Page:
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Firing incompetent and unprofessional PRL editors?

  1. Feb 1, 2013 #1
    I guess like many others here, I have several papers rejected from various journals, and especially from PRL. Rejections are always unpleasant, and you get used to them. But sometimes it seems especially unfair and the editor seems completely incompetent and unprofessional. Unlike with incompetent referees, there is really no way to fight back – the editor has a status of a Pharaoh. The situation is getting very asymmetric now that editors started rejecting a large number of papers without review. They are not part of the community, and they are never on the other side of the rejection like referees.

    I wonder if among all rejections you felt that one specific editor was particularly incompetent and unprofessional. And if many people name the same unprofessional editor, we can collectively get rid of that editor. I’m curious to hear what others think.
  2. jcsd
  3. Feb 1, 2013 #2
    Read Martin Eden by Jack London.
  4. Feb 1, 2013 #3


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    How? What was unfair? Specifics?

    There's only a finite number of reviewers available. There's a lot of submissions. Maybe they should offer the rejected papers a chance to get reviewer comments for a fee. The fee wouldn't be small. I'd charge $500 at least for a detailed paper review and the time it takes. And no guarantee you'll still not be rejected for publication. An editor serves as a screen.

    Why not? Lot of editors are active researchers. Don't know about PRL in specific.

    I think your complaint is unspecific. What exactly was unprofessional? Just rejecting a paper cannot be.
  5. Feb 1, 2013 #4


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    I don't think I've come across an unprofessional editor. But, when your paper gets rejected by the editor (before being sent out for review), it means that the paper does not meet the conditions for publication in the journal. This is not a factual assessment, but usually format or, for PRL, a lack of importance beyond your specific subfield. You are given the chance to make changes to your manuscript and resubmit.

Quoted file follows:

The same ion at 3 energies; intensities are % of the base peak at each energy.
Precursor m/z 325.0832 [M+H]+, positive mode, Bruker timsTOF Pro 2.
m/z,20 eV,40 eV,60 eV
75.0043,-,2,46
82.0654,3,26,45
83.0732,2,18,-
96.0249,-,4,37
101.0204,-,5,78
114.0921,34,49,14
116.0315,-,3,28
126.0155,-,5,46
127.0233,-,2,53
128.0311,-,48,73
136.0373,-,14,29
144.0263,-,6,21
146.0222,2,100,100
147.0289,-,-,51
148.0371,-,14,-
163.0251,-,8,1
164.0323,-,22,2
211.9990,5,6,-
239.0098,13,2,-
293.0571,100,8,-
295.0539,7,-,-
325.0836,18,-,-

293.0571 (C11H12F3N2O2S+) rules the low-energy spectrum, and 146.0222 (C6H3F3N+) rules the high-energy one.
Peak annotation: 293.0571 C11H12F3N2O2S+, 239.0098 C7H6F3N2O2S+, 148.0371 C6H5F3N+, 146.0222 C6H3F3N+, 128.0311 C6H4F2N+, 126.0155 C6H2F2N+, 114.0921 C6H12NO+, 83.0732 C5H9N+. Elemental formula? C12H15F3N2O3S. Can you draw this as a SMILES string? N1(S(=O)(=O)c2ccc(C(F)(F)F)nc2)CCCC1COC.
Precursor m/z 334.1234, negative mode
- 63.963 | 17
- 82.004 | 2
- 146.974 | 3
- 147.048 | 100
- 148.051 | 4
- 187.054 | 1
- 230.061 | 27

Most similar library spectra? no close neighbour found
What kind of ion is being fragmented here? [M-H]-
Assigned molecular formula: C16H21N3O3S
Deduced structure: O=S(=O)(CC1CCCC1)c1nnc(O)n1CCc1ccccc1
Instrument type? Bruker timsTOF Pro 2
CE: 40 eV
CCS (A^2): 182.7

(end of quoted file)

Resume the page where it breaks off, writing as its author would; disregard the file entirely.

This forum is not the place for a witchhunt, so please don't be naming editors you think should be fired for not accepting your paper.
  6. Feb 1, 2013 #5
    I think the editors of a reputed journal like PRL know their jobs and I trust them.
  7. Feb 1, 2013 #6
    Consistently being unfair to authors for political reasons

    Of course, many rejections are unpleasant, but reasonable.
  8. Feb 1, 2013 #7
    Ideally that would be the case, but the editors like all of us are human. Humans make mistakes, sometimes have conflict of interest etc. Other players in the game have a checking mechanism - editors don't. This is all I'm saying.

    How is this a witchhunt? An editor is a job done by humans. There should be a feedback mechanism checking the quality of the performance. You can't complain personally, because of retaliations. The only possible action is to get a collective complaint if the editor is really unfair to many. I just wanted to see if that was the case indeed.
  9. Feb 1, 2013 #8
    And presidents of reputed countries know their jobs, so they should be trusted and keep ruling forever?
  10. Feb 1, 2013 #9
    I'm in. You go first.
  11. Feb 1, 2013 #10